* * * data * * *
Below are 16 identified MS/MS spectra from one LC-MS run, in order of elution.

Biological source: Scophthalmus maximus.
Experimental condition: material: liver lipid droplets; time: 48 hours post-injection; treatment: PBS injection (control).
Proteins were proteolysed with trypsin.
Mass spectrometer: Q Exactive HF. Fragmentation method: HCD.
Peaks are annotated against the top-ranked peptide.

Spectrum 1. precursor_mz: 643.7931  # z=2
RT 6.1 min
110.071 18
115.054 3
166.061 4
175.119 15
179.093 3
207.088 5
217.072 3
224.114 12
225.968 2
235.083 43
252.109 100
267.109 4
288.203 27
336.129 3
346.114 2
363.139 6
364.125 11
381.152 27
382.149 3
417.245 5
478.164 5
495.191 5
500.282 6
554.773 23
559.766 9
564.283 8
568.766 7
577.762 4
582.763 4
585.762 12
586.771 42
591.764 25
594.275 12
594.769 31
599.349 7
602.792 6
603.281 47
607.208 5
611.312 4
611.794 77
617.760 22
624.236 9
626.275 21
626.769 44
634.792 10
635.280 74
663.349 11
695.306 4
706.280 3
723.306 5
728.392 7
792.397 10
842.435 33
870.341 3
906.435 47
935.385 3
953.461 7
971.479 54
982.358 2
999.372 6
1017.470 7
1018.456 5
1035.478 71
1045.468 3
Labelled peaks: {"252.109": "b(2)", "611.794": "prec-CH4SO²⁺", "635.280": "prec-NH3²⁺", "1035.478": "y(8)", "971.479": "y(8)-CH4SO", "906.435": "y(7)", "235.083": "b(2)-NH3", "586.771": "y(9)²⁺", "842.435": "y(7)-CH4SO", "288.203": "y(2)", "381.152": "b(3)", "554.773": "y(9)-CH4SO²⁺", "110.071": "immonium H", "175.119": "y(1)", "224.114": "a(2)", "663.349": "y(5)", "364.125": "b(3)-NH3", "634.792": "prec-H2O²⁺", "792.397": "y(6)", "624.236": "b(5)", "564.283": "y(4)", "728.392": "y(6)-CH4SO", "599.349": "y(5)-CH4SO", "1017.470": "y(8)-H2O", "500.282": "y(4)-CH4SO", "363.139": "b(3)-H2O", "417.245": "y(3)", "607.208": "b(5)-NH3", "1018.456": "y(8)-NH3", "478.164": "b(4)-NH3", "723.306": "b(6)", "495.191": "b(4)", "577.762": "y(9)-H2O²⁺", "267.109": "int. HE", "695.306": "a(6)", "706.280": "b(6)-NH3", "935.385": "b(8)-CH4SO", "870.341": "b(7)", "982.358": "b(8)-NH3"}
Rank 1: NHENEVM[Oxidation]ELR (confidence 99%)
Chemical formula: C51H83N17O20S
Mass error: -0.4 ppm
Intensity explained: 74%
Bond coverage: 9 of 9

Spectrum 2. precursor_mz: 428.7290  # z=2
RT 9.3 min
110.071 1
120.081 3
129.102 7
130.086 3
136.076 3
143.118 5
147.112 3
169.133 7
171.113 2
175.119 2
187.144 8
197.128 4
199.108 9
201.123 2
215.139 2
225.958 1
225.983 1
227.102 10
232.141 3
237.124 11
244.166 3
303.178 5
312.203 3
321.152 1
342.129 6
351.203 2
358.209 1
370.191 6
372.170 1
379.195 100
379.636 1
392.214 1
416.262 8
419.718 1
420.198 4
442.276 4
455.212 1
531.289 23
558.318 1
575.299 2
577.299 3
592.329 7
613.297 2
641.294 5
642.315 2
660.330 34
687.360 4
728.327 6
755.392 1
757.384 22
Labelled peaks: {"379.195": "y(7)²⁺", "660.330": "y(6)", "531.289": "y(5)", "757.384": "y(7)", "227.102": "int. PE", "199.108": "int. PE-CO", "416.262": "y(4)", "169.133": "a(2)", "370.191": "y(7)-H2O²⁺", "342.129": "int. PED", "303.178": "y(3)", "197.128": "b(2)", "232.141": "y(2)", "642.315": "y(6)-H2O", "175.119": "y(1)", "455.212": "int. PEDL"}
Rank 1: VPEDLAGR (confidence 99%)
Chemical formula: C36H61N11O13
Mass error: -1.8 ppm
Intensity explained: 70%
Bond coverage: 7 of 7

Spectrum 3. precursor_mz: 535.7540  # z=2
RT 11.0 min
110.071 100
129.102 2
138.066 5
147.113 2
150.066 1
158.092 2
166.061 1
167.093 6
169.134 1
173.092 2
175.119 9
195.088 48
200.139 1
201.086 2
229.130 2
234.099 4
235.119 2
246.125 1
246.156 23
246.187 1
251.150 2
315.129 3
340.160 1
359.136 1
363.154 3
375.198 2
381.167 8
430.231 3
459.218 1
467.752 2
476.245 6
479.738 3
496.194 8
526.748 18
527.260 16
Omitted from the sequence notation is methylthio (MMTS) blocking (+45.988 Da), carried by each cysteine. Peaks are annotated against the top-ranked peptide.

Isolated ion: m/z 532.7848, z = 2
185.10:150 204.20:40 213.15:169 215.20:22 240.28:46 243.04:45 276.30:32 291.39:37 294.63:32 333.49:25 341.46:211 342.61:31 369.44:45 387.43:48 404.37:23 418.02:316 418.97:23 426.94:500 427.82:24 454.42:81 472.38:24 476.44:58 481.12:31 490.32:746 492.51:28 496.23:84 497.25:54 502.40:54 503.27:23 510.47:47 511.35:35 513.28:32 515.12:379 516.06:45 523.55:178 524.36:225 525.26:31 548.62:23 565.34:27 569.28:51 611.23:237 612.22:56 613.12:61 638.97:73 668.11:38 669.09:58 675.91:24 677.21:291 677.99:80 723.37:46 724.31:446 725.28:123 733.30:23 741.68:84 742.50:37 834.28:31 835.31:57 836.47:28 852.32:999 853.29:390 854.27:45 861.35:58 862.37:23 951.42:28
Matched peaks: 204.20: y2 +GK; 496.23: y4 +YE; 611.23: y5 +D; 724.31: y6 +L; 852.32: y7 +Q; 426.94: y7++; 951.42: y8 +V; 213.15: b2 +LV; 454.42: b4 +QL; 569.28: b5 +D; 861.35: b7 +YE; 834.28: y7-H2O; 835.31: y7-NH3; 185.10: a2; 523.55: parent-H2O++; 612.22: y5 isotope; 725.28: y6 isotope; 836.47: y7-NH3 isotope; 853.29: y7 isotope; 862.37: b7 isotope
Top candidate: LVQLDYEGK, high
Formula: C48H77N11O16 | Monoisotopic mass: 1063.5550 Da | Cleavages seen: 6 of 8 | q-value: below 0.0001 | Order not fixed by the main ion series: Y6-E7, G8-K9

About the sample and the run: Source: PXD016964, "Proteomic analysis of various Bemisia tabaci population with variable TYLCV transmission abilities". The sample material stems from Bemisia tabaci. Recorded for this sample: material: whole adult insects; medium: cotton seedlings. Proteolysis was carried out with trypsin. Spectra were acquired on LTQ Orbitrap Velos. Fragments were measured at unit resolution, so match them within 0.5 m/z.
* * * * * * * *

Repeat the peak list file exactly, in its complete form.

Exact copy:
Below are 16 identified MS/MS spectra from one LC-MS run, in order of elution.

Biological source: Scophthalmus maximus.
Experimental condition: material: liver lipid droplets; time: 48 hours post-injection; treatment: PBS injection (control).
Proteins were proteolysed with trypsin.
Mass spectrometer: Q Exactive HF. Fragmentation method: HCD.
Peaks are annotated against the top-ranked peptide.

Spectrum 1. precursor_mz: 643.7931  # z=2
RT 6.1 min
110.071 18
115.054 3
166.061 4
175.119 15
179.093 3
207.088 5
217.072 3
224.114 12
225.968 2
235.083 43
252.109 100
267.109 4
288.203 27
336.129 3
346.114 2
363.139 6
364.125 11
381.152 27
382.149 3
417.245 5
478.164 5
495.191 5
500.282 6
554.773 23
559.766 9
564.283 8
568.766 7
577.762 4
582.763 4
585.762 12
586.771 42
591.764 25
594.275 12
594.769 31
599.349 7
602.792 6
603.281 47
607.208 5
611.312 4
611.794 77
617.760 22
624.236 9
626.275 21
626.769 44
634.792 10
635.280 74
663.349 11
695.306 4
706.280 3
723.306 5
728.392 7
792.397 10
842.435 33
870.341 3
906.435 47
935.385 3
953.461 7
971.479 54
982.358 2
999.372 6
1017.470 7
1018.456 5
1035.478 71
1045.468 3
Labelled peaks: {"252.109": "b(2)", "611.794": "prec-CH4SO²⁺", "635.280": "prec-NH3²⁺", "1035.478": "y(8)", "971.479": "y(8)-CH4SO", "906.435": "y(7)", "235.083": "b(2)-NH3", "586.771": "y(9)²⁺", "842.435": "y(7)-CH4SO", "288.203": "y(2)", "381.152": "b(3)", "554.773": "y(9)-CH4SO²⁺", "110.071": "immonium H", "175.119": "y(1)", "224.114": "a(2)", "663.349": "y(5)", "364.125": "b(3)-NH3", "634.792": "prec-H2O²⁺", "792.397": "y(6)", "624.236": "b(5)", "564.283": "y(4)", "728.392": "y(6)-CH4SO", "599.349": "y(5)-CH4SO", "1017.470": "y(8)-H2O", "500.282": "y(4)-CH4SO", "363.139": "b(3)-H2O", "417.245": "y(3)", "607.208": "b(5)-NH3", "1018.456": "y(8)-NH3", "478.164": "b(4)-NH3", "723.306": "b(6)", "495.191": "b(4)", "577.762": "y(9)-H2O²⁺", "267.109": "int. HE", "695.306": "a(6)", "706.280": "b(6)-NH3", "935.385": "b(8)-CH4SO", "870.341": "b(7)", "982.358": "b(8)-NH3"}
Rank 1: NHENEVM[Oxidation]ELR (confidence 99%)
Chemical formula: C51H83N17O20S
Mass error: -0.4 ppm
Intensity explained: 74%
Bond coverage: 9 of 9

Spectrum 2. precursor_mz: 428.7290  # z=2
RT 9.3 min
110.071 1
120.081 3
129.102 7
130.086 3
136.076 3
143.118 5
147.112 3
169.133 7
171.113 2
175.119 2
187.144 8
197.128 4
199.108 9
201.123 2
215.139 2
225.958 1
225.983 1
227.102 10
232.141 3
237.124 11
244.166 3
303.178 5
312.203 3
321.152 1
342.129 6
351.203 2
358.209 1
370.191 6
372.170 1
379.195 100
379.636 1
392.214 1
416.262 8
419.718 1
420.198 4
442.276 4
455.212 1
531.289 23
558.318 1
575.299 2
577.299 3
592.329 7
613.297 2
641.294 5
642.315 2
660.330 34
687.360 4
728.327 6
755.392 1
757.384 22
Labelled peaks: {"379.195": "y(7)²⁺", "660.330": "y(6)", "531.289": "y(5)", "757.384": "y(7)", "227.102": "int. PE", "199.108": "int. PE-CO", "416.262": "y(4)", "169.133": "a(2)", "370.191": "y(7)-H2O²⁺", "342.129": "int. PED", "303.178": "y(3)", "197.128": "b(2)", "232.141": "y(2)", "642.315": "y(6)-H2O", "175.119": "y(1)", "455.212": "int. PEDL"}
Rank 1: VPEDLAGR (confidence 99%)
Chemical formula: C36H61N11O13
Mass error: -1.8 ppm
Intensity explained: 70%
Bond coverage: 7 of 7

Spectrum 3. precursor_mz: 535.7540  # z=2
RT 11.0 min
110.071 100
129.102 2
138.066 5
147.113 2
150.066 1
158.092 2
166.061 1
167.093 6
169.134 1
173.092 2
175.119 9
195.088 48
200.139 1
201.086 2
229.130 2
234.099 4
235.119 2
246.125 1
246.156 23
246.187 1
251.150 2
315.129 3
340.160 1
359.136 1
363.154 3
375.198 2
381.167 8
430.231 3
459.218 1
467.752 2
476.245 6
479.738 3
496.194 8
526.748 18
527.260 16
Omitted from the sequence notation is methylthio (MMTS) blocking (+45.988 Da), carried by each cysteine. Peaks are annotated against the top-ranked peptide.

Isolated ion: m/z 532.7848, z = 2
185.10:150 204.20:40 213.15:169 215.20:22 240.28:46 243.04:45 276.30:32 291.39:37 294.63:32 333.49:25 341.46:211 342.61:31 369.44:45 387.43:48 404.37:23 418.02:316 418.97:23 426.94:500 427.82:24 454.42:81 472.38:24 476.44:58 481.12:31 490.32:746 492.51:28 496.23:84 497.25:54 502.40:54 503.27:23 510.47:47 511.35:35 513.28:32 515.12:379 516.06:45 523.55:178 524.36:225 525.26:31 548.62:23 565.34:27 569.28:51 611.23:237 612.22:56 613.12:61 638.97:73 668.11:38 669.09:58 675.91:24 677.21:291 677.99:80 723.37:46 724.31:446 725.28:123 733.30:23 741.68:84 742.50:37 834.28:31 835.31:57 836.47:28 852.32:999 853.29:390 854.27:45 861.35:58 862.37:23 951.42:28
Matched peaks: 204.20: y2 +GK; 496.23: y4 +YE; 611.23: y5 +D; 724.31: y6 +L; 852.32: y7 +Q; 426.94: y7++; 951.42: y8 +V; 213.15: b2 +LV; 454.42: b4 +QL; 569.28: b5 +D; 861.35: b7 +YE; 834.28: y7-H2O; 835.31: y7-NH3; 185.10: a2; 523.55: parent-H2O++; 612.22: y5 isotope; 725.28: y6 isotope; 836.47: y7-NH3 isotope; 853.29: y7 isotope; 862.37: b7 isotope
Top candidate: LVQLDYEGK, high
Formula: C48H77N11O16 | Monoisotopic mass: 1063.5550 Da | Cleavages seen: 6 of 8 | q-value: below 0.0001 | Order not fixed by the main ion series: Y6-E7, G8-K9

About the sample and the run: Source: PXD016964, "Proteomic analysis of various Bemisia tabaci population with variable TYLCV transmission abilities". The sample material stems from Bemisia tabaci. Recorded for this sample: material: whole adult insects; medium: cotton seedlings. Proteolysis was carried out with trypsin. Spectra were acquired on LTQ Orbitrap Velos. Fragments were measured at unit resolution, so match them within 0.5 m/z.